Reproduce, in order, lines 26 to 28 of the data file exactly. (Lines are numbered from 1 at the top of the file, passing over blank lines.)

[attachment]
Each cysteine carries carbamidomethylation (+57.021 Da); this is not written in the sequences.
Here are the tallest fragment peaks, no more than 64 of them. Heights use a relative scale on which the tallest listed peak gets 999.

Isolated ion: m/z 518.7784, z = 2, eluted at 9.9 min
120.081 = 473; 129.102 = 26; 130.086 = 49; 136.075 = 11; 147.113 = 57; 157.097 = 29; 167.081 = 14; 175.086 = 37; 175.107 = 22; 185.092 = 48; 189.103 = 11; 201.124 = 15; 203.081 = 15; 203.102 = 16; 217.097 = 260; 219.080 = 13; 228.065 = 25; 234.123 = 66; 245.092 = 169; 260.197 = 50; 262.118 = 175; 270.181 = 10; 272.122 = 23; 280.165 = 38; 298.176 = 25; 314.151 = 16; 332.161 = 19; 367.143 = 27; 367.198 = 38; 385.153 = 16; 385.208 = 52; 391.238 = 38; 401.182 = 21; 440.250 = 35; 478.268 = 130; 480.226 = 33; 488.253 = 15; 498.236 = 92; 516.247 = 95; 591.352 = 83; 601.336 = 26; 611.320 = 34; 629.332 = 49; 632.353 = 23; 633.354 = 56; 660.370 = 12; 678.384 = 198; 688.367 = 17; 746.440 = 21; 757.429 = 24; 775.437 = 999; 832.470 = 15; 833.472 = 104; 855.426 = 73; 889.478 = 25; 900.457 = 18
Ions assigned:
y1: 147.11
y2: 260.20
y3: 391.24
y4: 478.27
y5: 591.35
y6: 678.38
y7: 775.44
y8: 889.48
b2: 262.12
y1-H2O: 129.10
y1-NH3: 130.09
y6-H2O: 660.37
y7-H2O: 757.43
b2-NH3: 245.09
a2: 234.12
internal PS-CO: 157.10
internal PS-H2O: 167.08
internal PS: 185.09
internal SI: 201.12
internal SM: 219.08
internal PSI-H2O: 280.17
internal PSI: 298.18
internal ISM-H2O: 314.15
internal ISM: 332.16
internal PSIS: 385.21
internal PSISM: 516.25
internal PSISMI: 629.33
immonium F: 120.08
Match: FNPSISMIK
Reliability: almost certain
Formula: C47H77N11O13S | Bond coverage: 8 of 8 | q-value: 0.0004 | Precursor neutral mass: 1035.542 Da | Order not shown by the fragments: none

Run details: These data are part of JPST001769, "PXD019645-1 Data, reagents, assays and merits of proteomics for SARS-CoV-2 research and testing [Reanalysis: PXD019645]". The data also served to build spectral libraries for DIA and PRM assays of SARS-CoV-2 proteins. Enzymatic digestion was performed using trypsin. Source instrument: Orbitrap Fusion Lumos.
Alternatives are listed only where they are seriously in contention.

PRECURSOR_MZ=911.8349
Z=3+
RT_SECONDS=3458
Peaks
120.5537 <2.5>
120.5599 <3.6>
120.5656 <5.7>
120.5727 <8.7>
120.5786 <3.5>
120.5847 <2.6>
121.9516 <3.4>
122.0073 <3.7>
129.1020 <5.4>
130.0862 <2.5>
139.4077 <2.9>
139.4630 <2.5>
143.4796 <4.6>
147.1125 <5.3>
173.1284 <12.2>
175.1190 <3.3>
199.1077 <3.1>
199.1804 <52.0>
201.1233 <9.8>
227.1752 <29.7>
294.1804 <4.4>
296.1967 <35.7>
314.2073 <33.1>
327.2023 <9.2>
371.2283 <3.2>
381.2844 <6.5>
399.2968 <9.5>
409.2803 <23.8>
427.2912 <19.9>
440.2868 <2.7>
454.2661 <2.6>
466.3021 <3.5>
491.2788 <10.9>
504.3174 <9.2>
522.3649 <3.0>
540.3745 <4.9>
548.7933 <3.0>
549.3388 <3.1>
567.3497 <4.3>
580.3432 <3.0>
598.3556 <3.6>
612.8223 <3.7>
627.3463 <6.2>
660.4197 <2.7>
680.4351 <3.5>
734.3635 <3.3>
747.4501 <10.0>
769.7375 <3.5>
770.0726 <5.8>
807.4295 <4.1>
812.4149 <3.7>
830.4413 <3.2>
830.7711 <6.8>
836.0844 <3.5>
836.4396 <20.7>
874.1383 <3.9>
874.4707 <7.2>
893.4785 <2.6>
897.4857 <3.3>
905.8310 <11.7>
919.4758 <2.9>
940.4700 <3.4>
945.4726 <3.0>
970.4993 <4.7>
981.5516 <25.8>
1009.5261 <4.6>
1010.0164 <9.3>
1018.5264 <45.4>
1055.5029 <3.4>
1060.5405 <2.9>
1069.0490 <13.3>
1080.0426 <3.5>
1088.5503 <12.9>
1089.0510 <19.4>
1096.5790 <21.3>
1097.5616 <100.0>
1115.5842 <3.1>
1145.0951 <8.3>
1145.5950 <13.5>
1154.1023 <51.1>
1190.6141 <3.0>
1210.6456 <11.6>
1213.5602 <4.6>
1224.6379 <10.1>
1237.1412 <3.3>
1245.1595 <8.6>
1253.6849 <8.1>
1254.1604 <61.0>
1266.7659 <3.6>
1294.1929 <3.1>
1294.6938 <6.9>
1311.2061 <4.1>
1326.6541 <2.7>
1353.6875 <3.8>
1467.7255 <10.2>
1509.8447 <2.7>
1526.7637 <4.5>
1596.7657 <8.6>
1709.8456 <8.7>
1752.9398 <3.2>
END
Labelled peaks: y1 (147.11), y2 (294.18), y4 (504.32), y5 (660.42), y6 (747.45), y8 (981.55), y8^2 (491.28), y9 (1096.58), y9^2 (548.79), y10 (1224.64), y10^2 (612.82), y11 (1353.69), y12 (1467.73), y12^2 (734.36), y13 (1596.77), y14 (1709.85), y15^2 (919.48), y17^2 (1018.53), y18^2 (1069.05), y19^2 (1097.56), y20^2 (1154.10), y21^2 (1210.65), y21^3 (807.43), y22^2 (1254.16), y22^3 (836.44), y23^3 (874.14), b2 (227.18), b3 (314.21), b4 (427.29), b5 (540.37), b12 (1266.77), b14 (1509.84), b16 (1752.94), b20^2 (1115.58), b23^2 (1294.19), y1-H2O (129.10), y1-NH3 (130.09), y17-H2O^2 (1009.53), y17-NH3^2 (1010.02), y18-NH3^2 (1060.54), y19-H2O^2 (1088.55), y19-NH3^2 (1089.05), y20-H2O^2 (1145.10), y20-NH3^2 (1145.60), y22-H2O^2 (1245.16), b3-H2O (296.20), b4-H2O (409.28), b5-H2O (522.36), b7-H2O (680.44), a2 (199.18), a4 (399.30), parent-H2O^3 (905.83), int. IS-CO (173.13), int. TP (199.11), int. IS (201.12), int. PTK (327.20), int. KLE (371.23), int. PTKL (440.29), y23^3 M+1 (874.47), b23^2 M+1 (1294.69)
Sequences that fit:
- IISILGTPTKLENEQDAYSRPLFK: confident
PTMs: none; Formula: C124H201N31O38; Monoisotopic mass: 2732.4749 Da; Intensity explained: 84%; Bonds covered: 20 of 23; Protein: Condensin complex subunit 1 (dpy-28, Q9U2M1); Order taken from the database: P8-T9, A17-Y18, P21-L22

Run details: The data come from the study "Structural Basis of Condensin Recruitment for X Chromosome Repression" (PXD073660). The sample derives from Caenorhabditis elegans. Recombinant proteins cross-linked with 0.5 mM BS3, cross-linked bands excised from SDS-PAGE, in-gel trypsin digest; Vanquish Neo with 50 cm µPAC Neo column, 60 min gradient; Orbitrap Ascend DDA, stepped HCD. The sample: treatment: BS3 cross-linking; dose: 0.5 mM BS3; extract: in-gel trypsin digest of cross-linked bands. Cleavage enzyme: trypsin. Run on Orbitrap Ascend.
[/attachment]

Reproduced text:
internal PSI-H2O: 280.17
internal PSI: 298.18
internal ISM-H2O: 314.15